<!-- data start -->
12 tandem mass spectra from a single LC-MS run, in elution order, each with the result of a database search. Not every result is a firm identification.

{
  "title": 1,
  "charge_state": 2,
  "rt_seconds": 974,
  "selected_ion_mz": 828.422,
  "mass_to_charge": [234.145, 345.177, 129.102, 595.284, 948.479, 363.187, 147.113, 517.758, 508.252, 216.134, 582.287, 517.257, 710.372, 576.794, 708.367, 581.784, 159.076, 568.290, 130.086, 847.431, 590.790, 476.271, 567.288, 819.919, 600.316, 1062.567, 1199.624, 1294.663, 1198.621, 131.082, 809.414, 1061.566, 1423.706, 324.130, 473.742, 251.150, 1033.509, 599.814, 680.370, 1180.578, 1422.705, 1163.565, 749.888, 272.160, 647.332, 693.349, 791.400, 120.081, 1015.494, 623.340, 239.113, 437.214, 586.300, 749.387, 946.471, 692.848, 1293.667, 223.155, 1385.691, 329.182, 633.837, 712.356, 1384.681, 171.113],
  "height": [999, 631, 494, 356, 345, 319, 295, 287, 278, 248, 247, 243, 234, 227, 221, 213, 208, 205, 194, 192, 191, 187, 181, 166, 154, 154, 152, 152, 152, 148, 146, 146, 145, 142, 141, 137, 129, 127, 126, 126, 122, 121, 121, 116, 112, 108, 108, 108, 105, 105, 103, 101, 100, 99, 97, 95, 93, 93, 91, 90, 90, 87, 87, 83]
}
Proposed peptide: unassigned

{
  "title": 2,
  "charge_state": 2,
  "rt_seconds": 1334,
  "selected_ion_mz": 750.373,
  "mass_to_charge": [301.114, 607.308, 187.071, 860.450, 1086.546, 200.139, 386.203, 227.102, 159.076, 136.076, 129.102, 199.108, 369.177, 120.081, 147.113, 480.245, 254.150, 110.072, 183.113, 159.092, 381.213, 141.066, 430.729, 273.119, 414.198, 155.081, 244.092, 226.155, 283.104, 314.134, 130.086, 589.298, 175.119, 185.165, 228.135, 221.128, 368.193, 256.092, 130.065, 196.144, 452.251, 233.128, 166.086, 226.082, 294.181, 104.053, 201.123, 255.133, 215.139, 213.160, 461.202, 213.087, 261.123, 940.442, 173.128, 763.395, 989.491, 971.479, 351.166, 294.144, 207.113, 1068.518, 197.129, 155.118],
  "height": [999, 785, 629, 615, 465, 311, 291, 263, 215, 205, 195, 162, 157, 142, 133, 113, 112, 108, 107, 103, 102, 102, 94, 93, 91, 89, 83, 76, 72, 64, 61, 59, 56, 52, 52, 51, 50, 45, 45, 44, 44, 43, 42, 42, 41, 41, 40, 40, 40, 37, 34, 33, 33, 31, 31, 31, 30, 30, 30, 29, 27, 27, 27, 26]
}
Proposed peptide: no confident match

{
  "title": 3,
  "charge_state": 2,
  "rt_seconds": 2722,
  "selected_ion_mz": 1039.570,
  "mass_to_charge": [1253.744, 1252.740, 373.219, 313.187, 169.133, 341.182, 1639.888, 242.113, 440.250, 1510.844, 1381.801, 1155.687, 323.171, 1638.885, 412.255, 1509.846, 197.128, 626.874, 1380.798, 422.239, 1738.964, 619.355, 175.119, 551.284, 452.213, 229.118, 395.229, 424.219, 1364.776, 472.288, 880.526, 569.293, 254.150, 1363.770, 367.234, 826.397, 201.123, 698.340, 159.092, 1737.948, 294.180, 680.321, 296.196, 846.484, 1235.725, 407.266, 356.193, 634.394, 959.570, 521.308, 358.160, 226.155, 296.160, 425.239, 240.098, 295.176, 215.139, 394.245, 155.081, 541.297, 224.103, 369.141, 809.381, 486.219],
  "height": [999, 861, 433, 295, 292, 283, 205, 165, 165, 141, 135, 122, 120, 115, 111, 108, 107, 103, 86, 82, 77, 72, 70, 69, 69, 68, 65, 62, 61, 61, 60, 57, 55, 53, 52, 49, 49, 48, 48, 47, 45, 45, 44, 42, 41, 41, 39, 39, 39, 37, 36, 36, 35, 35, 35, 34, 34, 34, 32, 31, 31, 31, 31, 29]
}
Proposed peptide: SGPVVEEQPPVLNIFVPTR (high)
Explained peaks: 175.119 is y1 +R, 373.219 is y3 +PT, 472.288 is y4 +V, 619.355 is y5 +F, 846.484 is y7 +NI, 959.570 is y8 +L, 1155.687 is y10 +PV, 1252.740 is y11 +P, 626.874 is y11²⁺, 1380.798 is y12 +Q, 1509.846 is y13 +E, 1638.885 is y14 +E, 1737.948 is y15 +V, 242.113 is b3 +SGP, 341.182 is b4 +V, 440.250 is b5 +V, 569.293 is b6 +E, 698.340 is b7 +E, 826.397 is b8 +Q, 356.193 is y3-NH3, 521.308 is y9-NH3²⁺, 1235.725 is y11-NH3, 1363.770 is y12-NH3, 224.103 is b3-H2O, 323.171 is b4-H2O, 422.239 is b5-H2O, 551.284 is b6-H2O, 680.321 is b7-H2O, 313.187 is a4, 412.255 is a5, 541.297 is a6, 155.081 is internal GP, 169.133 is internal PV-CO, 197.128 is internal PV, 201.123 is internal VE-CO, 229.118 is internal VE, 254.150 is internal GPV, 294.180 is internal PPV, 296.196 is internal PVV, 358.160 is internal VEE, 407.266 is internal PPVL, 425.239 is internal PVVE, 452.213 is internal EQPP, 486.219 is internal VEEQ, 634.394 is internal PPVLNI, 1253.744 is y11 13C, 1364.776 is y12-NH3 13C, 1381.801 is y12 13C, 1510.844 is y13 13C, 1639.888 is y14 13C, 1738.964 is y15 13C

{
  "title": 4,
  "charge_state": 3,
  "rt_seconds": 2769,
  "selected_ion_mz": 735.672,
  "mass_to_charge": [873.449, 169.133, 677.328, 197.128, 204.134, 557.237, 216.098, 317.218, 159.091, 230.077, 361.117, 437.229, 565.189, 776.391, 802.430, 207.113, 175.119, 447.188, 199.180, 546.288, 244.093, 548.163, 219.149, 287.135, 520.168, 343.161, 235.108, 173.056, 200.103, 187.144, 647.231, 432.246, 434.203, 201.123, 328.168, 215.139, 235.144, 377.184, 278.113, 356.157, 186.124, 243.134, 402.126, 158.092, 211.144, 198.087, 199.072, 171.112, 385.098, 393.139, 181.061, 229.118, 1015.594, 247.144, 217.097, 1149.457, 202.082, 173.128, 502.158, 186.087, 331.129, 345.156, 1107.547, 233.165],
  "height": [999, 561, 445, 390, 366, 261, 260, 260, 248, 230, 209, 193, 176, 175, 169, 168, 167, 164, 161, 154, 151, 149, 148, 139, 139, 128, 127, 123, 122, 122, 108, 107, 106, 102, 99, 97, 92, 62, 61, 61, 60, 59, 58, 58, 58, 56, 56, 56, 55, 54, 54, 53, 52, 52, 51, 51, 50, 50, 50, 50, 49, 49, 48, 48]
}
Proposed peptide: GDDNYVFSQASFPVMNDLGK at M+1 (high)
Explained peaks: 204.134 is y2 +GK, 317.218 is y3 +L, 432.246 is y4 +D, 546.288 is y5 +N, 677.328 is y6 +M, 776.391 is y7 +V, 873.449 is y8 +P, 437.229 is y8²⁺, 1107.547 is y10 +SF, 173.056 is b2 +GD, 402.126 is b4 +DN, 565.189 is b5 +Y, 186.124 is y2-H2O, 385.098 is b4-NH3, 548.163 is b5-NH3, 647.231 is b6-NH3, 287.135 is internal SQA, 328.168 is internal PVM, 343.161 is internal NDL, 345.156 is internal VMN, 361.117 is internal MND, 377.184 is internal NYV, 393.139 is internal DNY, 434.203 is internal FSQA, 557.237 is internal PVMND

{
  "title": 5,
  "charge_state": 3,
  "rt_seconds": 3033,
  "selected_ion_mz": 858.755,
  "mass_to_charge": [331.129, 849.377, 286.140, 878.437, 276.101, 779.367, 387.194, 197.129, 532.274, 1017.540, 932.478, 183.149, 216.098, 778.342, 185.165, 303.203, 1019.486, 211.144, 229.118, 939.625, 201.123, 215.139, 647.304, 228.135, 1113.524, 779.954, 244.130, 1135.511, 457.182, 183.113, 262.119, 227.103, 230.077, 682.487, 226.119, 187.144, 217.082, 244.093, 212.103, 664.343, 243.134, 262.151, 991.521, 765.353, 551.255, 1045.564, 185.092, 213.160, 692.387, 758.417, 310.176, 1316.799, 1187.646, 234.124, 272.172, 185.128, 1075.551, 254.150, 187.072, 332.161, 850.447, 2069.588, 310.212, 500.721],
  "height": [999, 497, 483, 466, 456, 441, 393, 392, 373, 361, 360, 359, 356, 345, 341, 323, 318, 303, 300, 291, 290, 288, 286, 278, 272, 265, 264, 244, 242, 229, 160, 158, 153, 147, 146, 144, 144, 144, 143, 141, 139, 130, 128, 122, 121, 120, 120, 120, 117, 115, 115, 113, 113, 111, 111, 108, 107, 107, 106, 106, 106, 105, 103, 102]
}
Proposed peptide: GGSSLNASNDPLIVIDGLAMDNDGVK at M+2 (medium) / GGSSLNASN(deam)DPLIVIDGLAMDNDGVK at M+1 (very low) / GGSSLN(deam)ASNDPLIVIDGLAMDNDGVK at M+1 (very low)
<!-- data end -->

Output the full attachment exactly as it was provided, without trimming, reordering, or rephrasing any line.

12 tandem mass spectra from a single LC-MS run, in elution order, each with the result of a database search. Not every result is a firm identification.

{
  "title": 1,
  "charge_state": 2,
  "rt_seconds": 974,
  "selected_ion_mz": 828.422,
  "mass_to_charge": [234.145, 345.177, 129.102, 595.284, 948.479, 363.187, 147.113, 517.758, 508.252, 216.134, 582.287, 517.257, 710.372, 576.794, 708.367, 581.784, 159.076, 568.290, 130.086, 847.431, 590.790, 476.271, 567.288, 819.919, 600.316, 1062.567, 1199.624, 1294.663, 1198.621, 131.082, 809.414, 1061.566, 1423.706, 324.130, 473.742, 251.150, 1033.509, 599.814, 680.370, 1180.578, 1422.705, 1163.565, 749.888, 272.160, 647.332, 693.349, 791.400, 120.081, 1015.494, 623.340, 239.113, 437.214, 586.300, 749.387, 946.471, 692.848, 1293.667, 223.155, 1385.691, 329.182, 633.837, 712.356, 1384.681, 171.113],
  "height": [999, 631, 494, 356, 345, 319, 295, 287, 278, 248, 247, 243, 234, 227, 221, 213, 208, 205, 194, 192, 191, 187, 181, 166, 154, 154, 152, 152, 152, 148, 146, 146, 145, 142, 141, 137, 129, 127, 126, 126, 122, 121, 121, 116, 112, 108, 108, 108, 105, 105, 103, 101, 100, 99, 97, 95, 93, 93, 91, 90, 90, 87, 87, 83]
}
Proposed peptide: unassigned

{
  "title": 2,
  "charge_state": 2,
  "rt_seconds": 1334,
  "selected_ion_mz": 750.373,
  "mass_to_charge": [301.114, 607.308, 187.071, 860.450, 1086.546, 200.139, 386.203, 227.102, 159.076, 136.076, 129.102, 199.108, 369.177, 120.081, 147.113, 480.245, 254.150, 110.072, 183.113, 159.092, 381.213, 141.066, 430.729, 273.119, 414.198, 155.081, 244.092, 226.155, 283.104, 314.134, 130.086, 589.298, 175.119, 185.165, 228.135, 221.128, 368.193, 256.092, 130.065, 196.144, 452.251, 233.128, 166.086, 226.082, 294.181, 104.053, 201.123, 255.133, 215.139, 213.160, 461.202, 213.087, 261.123, 940.442, 173.128, 763.395, 989.491, 971.479, 351.166, 294.144, 207.113, 1068.518, 197.129, 155.118],
  "height": [999, 785, 629, 615, 465, 311, 291, 263, 215, 205, 195, 162, 157, 142, 133, 113, 112, 108, 107, 103, 102, 102, 94, 93, 91, 89, 83, 76, 72, 64, 61, 59, 56, 52, 52, 51, 50, 45, 45, 44, 44, 43, 42, 42, 41, 41, 40, 40, 40, 37, 34, 33, 33, 31, 31, 31, 30, 30, 30, 29, 27, 27, 27, 26]
}
Proposed peptide: no confident match

{
  "title": 3,
  "charge_state": 2,
  "rt_seconds": 2722,
  "selected_ion_mz": 1039.570,
  "mass_to_charge": [1253.744, 1252.740, 373.219, 313.187, 169.133, 341.182, 1639.888, 242.113, 440.250, 1510.844, 1381.801, 1155.687, 323.171, 1638.885, 412.255, 1509.846, 197.128, 626.874, 1380.798, 422.239, 1738.964, 619.355, 175.119, 551.284, 452.213, 229.118, 395.229, 424.219, 1364.776, 472.288, 880.526, 569.293, 254.150, 1363.770, 367.234, 826.397, 201.123, 698.340, 159.092, 1737.948, 294.180, 680.321, 296.196, 846.484, 1235.725, 407.266, 356.193, 634.394, 959.570, 521.308, 358.160, 226.155, 296.160, 425.239, 240.098, 295.176, 215.139, 394.245, 155.081, 541.297, 224.103, 369.141, 809.381, 486.219],
  "height": [999, 861, 433, 295, 292, 283, 205, 165, 165, 141, 135, 122, 120, 115, 111, 108, 107, 103, 86, 82, 77, 72, 70, 69, 69, 68, 65, 62, 61, 61, 60, 57, 55, 53, 52, 49, 49, 48, 48, 47, 45, 45, 44, 42, 41, 41, 39, 39, 39, 37, 36, 36, 35, 35, 35, 34, 34, 34, 32, 31, 31, 31, 31, 29]
}
Proposed peptide: SGPVVEEQPPVLNIFVPTR (high)
Explained peaks: 175.119 is y1 +R, 373.219 is y3 +PT, 472.288 is y4 +V, 619.355 is y5 +F, 846.484 is y7 +NI, 959.570 is y8 +L, 1155.687 is y10 +PV, 1252.740 is y11 +P, 626.874 is y11²⁺, 1380.798 is y12 +Q, 1509.846 is y13 +E, 1638.885 is y14 +E, 1737.948 is y15 +V, 242.113 is b3 +SGP, 341.182 is b4 +V, 440.250 is b5 +V, 569.293 is b6 +E, 698.340 is b7 +E, 826.397 is b8 +Q, 356.193 is y3-NH3, 521.308 is y9-NH3²⁺, 1235.725 is y11-NH3, 1363.770 is y12-NH3, 224.103 is b3-H2O, 323.171 is b4-H2O, 422.239 is b5-H2O, 551.284 is b6-H2O, 680.321 is b7-H2O, 313.187 is a4, 412.255 is a5, 541.297 is a6, 155.081 is internal GP, 169.133 is internal PV-CO, 197.128 is internal PV, 201.123 is internal VE-CO, 229.118 is internal VE, 254.150 is internal GPV, 294.180 is internal PPV, 296.196 is internal PVV, 358.160 is internal VEE, 407.266 is internal PPVL, 425.239 is internal PVVE, 452.213 is internal EQPP, 486.219 is internal VEEQ, 634.394 is internal PPVLNI, 1253.744 is y11 13C, 1364.776 is y12-NH3 13C, 1381.801 is y12 13C, 1510.844 is y13 13C, 1639.888 is y14 13C, 1738.964 is y15 13C

{
  "title": 4,
  "charge_state": 3,
  "rt_seconds": 2769,
  "selected_ion_mz": 735.672,
  "mass_to_charge": [873.449, 169.133, 677.328, 197.128, 204.134, 557.237, 216.098, 317.218, 159.091, 230.077, 361.117, 437.229, 565.189, 776.391, 802.430, 207.113, 175.119, 447.188, 199.180, 546.288, 244.093, 548.163, 219.149, 287.135, 520.168, 343.161, 235.108, 173.056, 200.103, 187.144, 647.231, 432.246, 434.203, 201.123, 328.168, 215.139, 235.144, 377.184, 278.113, 356.157, 186.124, 243.134, 402.126, 158.092, 211.144, 198.087, 199.072, 171.112, 385.098, 393.139, 181.061, 229.118, 1015.594, 247.144, 217.097, 1149.457, 202.082, 173.128, 502.158, 186.087, 331.129, 345.156, 1107.547, 233.165],
  "height": [999, 561, 445, 390, 366, 261, 260, 260, 248, 230, 209, 193, 176, 175, 169, 168, 167, 164, 161, 154, 151, 149, 148, 139, 139, 128, 127, 123, 122, 122, 108, 107, 106, 102, 99, 97, 92, 62, 61, 61, 60, 59, 58, 58, 58, 56, 56, 56, 55, 54, 54, 53, 52, 52, 51, 51, 50, 50, 50, 50, 49, 49, 48, 48]
}
Proposed peptide: GDDNYVFSQASFPVMNDLGK at M+1 (high)
Explained peaks: 204.134 is y2 +GK, 317.218 is y3 +L, 432.246 is y4 +D, 546.288 is y5 +N, 677.328 is y6 +M, 776.391 is y7 +V, 873.449 is y8 +P, 437.229 is y8²⁺, 1107.547 is y10 +SF, 173.056 is b2 +GD, 402.126 is b4 +DN, 565.189 is b5 +Y, 186.124 is y2-H2O, 385.098 is b4-NH3, 548.163 is b5-NH3, 647.231 is b6-NH3, 287.135 is internal SQA, 328.168 is internal PVM, 343.161 is internal NDL, 345.156 is internal VMN, 361.117 is internal MND, 377.184 is internal NYV, 393.139 is internal DNY, 434.203 is internal FSQA, 557.237 is internal PVMND

{
  "title": 5,
  "charge_state": 3,
  "rt_seconds": 3033,
  "selected_ion_mz": 858.755,
  "mass_to_charge": [331.129, 849.377, 286.140, 878.437, 276.101, 779.367, 387.194, 197.129, 532.274, 1017.540, 932.478, 183.149, 216.098, 778.342, 185.165, 303.203, 1019.486, 211.144, 229.118, 939.625, 201.123, 215.139, 647.304, 228.135, 1113.524, 779.954, 244.130, 1135.511, 457.182, 183.113, 262.119, 227.103, 230.077, 682.487, 226.119, 187.144, 217.082, 244.093, 212.103, 664.343, 243.134, 262.151, 991.521, 765.353, 551.255, 1045.564, 185.092, 213.160, 692.387, 758.417, 310.176, 1316.799, 1187.646, 234.124, 272.172, 185.128, 1075.551, 254.150, 187.072, 332.161, 850.447, 2069.588, 310.212, 500.721],
  "height": [999, 497, 483, 466, 456, 441, 393, 392, 373, 361, 360, 359, 356, 345, 341, 323, 318, 303, 300, 291, 290, 288, 286, 278, 272, 265, 264, 244, 242, 229, 160, 158, 153, 147, 146, 144, 144, 144, 143, 141, 139, 130, 128, 122, 121, 120, 120, 120, 117, 115, 115, 113, 113, 111, 111, 108, 107, 107, 106, 106, 106, 105, 103, 102]
}
Proposed peptide: GGSSLNASNDPLIVIDGLAMDNDGVK at M+2 (medium) / GGSSLNASN(deam)DPLIVIDGLAMDNDGVK at M+1 (very low) / GGSSLN(deam)ASNDPLIVIDGLAMDNDGVK at M+1 (very low)